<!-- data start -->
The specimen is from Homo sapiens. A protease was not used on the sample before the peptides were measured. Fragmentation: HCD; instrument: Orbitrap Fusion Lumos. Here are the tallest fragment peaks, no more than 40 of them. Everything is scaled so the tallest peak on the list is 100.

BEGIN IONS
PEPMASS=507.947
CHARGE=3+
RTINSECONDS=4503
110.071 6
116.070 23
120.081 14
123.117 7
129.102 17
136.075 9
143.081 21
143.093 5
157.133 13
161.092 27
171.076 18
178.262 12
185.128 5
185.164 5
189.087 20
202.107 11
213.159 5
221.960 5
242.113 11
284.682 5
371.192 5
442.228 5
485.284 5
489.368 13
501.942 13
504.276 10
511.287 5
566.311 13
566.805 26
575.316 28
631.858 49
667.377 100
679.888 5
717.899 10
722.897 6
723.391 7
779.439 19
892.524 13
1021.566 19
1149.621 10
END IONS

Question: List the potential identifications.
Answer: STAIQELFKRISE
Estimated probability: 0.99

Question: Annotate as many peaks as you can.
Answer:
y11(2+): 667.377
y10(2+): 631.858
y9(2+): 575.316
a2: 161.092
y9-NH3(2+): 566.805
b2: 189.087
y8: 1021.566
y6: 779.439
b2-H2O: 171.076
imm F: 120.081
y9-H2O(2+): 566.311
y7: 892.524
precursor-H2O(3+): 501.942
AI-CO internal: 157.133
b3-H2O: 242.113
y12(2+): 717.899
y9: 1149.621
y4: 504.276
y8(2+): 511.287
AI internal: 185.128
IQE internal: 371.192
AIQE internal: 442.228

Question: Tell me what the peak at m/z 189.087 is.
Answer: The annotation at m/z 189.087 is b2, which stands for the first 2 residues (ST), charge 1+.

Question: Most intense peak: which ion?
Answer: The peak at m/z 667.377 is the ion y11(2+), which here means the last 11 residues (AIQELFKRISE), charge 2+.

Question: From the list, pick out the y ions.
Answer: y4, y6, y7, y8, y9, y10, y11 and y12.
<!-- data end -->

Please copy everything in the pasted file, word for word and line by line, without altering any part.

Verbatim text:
The specimen is from Homo sapiens. A protease was not used on the sample before the peptides were measured. Fragmentation: HCD; instrument: Orbitrap Fusion Lumos. Here are the tallest fragment peaks, no more than 40 of them. Everything is scaled so the tallest peak on the list is 100.

BEGIN IONS
PEPMASS=507.947
CHARGE=3+
RTINSECONDS=4503
110.071 6
116.070 23
120.081 14
123.117 7
129.102 17
136.075 9
143.081 21
143.093 5
157.133 13
161.092 27
171.076 18
178.262 12
185.128 5
185.164 5
189.087 20
202.107 11
213.159 5
221.960 5
242.113 11
284.682 5
371.192 5
442.228 5
485.284 5
489.368 13
501.942 13
504.276 10
511.287 5
566.311 13
566.805 26
575.316 28
631.858 49
667.377 100
679.888 5
717.899 10
722.897 6
723.391 7
779.439 19
892.524 13
1021.566 19
1149.621 10
END IONS

Question: List the potential identifications.
Answer: STAIQELFKRISE
Estimated probability: 0.99

Question: Annotate as many peaks as you can.
Answer:
y11(2+): 667.377
y10(2+): 631.858
y9(2+): 575.316
a2: 161.092
y9-NH3(2+): 566.805
b2: 189.087
y8: 1021.566
y6: 779.439
b2-H2O: 171.076
imm F: 120.081
y9-H2O(2+): 566.311
y7: 892.524
precursor-H2O(3+): 501.942
AI-CO internal: 157.133
b3-H2O: 242.113
y12(2+): 717.899
y9: 1149.621
y4: 504.276
y8(2+): 511.287
AI internal: 185.128
IQE internal: 371.192
AIQE internal: 442.228

Question: Tell me what the peak at m/z 189.087 is.
Answer: The annotation at m/z 189.087 is b2, which stands for the first 2 residues (ST), charge 1+.

Question: Most intense peak: which ion?
Answer: The peak at m/z 667.377 is the ion y11(2+), which here means the last 11 residues (AIQELFKRISE), charge 2+.

Question: From the list, pick out the y ions.
Answer: y4, y6, y7, y8, y9, y10, y11 and y12.